Preventing property losses caused by an unexpected culprit: overhead bridge cranes

April 19, 2024

Share on LinkedIn Share on Facebook Share on X

By Dr. Harold Ornstein, PE, CFEI – Managing Principal Mechanical Engineer, EFI Global; Eric Lalli, Assistant Vice President, Large Complex Loss, EFI Global

Industrial operations depend on overhead bridge cranes to lift and move heavy loads. But cranes pose inherent risks; accidents involving cranes can cause extensive damage and result in significant property losses, injury or even death. Understanding and mitigating these risks — through proper training, regular inspections and adequate maintenance, among other actions — is essential to manage the probability of catastrophic losses.

Overview of overhead bridge cranes

Overhead bridge cranes operate with a trolley-mounted hoist that traverses a bridge structure and are used to lift and transport heavy materials, often in industries such as steel and metal, shipbuilding and marine, manufacturing, power generation, aerospace, as well as warehousing and logistics. But not all overhead bridge cranes are equal — there are multiple types in different sizes, each with specific uses and implications.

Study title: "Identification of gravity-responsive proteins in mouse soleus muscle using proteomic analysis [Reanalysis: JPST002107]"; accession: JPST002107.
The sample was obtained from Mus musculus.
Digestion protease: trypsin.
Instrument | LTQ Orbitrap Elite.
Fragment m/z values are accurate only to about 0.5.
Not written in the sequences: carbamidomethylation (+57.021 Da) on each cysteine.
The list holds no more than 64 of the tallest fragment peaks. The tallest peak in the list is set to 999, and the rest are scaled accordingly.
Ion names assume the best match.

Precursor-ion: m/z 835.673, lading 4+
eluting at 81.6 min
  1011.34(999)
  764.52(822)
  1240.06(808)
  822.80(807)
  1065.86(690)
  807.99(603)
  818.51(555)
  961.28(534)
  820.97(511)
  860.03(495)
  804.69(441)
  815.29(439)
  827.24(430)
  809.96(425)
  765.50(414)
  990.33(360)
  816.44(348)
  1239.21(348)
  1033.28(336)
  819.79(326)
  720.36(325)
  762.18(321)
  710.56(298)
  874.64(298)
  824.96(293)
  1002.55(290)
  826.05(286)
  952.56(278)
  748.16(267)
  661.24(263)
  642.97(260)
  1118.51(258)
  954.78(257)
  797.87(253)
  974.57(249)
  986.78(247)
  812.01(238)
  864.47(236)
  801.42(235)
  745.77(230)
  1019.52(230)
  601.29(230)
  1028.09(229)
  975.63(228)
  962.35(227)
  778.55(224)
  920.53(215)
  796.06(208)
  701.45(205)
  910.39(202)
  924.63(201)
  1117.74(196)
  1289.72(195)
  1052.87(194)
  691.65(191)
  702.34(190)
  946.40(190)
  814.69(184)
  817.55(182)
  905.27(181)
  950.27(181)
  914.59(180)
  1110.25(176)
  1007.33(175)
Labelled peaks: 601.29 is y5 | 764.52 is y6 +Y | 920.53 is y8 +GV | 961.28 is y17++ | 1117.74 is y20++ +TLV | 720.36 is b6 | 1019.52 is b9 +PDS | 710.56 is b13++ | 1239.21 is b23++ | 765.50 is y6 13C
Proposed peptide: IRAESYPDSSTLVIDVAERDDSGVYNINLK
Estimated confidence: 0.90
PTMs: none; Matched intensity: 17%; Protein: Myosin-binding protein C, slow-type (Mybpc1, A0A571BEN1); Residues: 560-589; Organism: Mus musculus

Any bridge crane contains a girder — the horizontal beam that serves as the main structural component of the crane. Single girder cranes, a common type of bridge crane, have only one main beam across the span of it, while double girder cranes have two beams. Due to the greater stability the second beam provides, double girder cranes generally have a higher lifting capacity — an ideal choice for industrial settings where heavy loads need lifting. A single girder crane, on the other hand, is more compact and lightweight, and easier to install and maneuver in tight spaces.